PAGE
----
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KISS: A Bit Too Simple

KISS (`Keep it Simple Stupid') is an efficient pseudo-random number generator specified by G. Marsaglia and A. Zaman in 1993. G. Marsaglia in 1998 posted a C version to various USENET newsgroups, including \texttt{sci.crypt}. Marsaglia himself has never claimed cryptographic security for the KISS generator, but many others have made the intellectual leap and claimed that it is of cryptographic quality. In this paper we show a number of reasons why the generator does not meet the KISS authors' claims, why it is not suitable for use as a stream cipher, and that it is not cryptographically secure. Our best attack requires about 70 words of generated output and a few hours of computation to recover the initial state.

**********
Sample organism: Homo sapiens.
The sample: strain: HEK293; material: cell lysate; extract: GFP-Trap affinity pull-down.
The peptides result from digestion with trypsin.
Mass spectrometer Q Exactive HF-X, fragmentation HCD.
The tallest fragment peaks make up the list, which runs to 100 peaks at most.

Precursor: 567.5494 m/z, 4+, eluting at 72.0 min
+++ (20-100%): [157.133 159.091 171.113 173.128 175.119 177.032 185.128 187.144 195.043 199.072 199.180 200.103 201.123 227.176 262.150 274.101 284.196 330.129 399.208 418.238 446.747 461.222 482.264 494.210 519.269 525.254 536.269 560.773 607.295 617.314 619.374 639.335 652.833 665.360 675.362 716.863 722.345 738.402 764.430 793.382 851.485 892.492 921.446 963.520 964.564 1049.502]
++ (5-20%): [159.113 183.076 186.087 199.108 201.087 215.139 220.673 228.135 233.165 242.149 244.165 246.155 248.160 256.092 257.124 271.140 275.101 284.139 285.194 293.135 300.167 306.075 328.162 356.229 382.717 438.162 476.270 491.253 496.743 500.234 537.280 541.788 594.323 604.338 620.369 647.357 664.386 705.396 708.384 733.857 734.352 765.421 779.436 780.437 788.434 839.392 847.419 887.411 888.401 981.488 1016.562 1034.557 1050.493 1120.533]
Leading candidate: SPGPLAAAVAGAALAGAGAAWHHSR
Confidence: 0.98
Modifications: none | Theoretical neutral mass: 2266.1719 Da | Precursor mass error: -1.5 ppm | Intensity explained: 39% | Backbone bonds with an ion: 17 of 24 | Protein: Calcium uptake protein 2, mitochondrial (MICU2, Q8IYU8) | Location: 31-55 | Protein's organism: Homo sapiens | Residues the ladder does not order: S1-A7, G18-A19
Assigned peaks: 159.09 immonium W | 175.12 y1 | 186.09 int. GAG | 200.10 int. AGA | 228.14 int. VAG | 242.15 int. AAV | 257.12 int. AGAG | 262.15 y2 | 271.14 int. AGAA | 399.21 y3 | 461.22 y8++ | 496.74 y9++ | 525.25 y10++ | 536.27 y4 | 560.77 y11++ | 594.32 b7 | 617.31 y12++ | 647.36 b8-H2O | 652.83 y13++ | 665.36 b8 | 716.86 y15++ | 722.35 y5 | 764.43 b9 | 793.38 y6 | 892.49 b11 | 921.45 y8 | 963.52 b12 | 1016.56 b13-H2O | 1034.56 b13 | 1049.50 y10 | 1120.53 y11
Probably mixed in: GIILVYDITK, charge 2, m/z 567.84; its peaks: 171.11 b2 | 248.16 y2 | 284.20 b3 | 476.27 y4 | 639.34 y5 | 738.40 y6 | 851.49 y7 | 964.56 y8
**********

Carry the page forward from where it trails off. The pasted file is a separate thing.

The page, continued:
Greg Rose is a Senior VP in the office of the Chief Scientist for QUALCOMM Incorporated, where he works on cryptographic security and authentication for third-generation mobile phones and other technologies and manages other diverse groups. He holds a number of patents for cryptographic methods and has successfully cryptanalyzed widely deployed ciphers. Greg was program chair of the 1996 and 2000 USENIX Security Symposia, and General Chair of Crypto 2003. Some of his papers and free software are available at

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